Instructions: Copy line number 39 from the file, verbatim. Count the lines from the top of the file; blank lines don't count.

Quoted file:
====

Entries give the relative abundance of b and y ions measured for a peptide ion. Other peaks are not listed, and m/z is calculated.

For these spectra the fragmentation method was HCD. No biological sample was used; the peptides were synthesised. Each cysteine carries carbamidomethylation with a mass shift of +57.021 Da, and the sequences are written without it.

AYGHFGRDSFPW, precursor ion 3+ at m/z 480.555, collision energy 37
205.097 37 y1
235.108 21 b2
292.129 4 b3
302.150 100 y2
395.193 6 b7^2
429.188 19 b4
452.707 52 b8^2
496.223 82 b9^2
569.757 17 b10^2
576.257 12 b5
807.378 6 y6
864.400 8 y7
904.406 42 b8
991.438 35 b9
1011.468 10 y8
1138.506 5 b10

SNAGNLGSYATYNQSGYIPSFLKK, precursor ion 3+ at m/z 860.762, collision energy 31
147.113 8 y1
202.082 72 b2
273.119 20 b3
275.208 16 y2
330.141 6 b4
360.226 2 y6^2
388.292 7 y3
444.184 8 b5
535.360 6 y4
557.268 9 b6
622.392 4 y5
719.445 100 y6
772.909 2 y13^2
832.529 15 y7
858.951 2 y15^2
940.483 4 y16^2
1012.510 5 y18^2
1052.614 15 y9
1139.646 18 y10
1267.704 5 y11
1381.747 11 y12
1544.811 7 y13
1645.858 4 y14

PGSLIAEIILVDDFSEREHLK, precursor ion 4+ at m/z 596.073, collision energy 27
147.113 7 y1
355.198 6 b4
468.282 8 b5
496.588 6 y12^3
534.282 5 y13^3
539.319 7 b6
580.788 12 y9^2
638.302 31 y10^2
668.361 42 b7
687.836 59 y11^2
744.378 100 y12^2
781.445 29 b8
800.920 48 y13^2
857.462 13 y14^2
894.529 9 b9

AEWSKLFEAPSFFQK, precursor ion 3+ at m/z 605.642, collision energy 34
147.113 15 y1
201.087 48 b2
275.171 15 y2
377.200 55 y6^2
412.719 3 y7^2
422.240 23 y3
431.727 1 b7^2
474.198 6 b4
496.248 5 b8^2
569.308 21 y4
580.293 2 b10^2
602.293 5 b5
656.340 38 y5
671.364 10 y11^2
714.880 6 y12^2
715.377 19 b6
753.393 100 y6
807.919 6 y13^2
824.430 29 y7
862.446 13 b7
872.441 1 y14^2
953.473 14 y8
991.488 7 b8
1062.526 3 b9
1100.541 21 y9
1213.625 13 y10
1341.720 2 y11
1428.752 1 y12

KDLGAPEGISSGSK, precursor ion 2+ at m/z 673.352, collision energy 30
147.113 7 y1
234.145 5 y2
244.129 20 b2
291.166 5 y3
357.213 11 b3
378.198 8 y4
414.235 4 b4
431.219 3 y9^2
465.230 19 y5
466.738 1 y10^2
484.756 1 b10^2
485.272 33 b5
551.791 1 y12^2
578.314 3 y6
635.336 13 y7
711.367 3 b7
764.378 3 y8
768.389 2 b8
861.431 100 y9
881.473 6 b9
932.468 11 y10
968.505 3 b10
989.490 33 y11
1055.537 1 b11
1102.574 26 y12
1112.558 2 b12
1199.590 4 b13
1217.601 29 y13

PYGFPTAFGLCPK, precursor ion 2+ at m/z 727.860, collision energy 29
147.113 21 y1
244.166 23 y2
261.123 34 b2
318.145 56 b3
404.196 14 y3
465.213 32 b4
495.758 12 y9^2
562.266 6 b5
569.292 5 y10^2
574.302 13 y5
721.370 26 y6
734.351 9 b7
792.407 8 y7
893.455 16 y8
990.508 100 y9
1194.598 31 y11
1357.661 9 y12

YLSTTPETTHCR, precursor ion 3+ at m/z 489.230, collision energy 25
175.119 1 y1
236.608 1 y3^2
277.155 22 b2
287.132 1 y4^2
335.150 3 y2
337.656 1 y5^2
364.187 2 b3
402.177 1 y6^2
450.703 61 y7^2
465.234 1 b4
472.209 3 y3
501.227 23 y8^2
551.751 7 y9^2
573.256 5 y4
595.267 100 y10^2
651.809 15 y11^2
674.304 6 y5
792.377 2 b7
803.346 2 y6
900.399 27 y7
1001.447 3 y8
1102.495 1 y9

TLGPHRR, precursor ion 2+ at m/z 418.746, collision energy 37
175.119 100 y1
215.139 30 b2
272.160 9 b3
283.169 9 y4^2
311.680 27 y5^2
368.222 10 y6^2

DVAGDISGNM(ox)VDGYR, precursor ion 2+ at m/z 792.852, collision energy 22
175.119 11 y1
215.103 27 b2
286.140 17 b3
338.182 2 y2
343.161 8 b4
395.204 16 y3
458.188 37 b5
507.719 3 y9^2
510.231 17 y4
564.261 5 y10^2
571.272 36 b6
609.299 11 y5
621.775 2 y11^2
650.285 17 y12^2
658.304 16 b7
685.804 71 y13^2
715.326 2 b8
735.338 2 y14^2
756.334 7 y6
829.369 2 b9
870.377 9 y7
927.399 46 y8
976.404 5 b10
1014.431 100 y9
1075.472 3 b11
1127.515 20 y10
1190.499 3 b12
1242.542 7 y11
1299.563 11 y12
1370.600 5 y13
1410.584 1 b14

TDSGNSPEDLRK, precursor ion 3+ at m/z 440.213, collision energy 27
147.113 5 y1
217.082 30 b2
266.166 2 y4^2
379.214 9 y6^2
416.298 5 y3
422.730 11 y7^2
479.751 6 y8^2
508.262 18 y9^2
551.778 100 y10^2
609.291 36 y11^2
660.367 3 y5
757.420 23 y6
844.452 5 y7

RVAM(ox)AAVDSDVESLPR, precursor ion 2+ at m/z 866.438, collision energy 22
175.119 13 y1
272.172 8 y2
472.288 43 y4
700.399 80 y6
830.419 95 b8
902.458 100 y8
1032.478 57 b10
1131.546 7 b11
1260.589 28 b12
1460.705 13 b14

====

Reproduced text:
1139.646 18 y10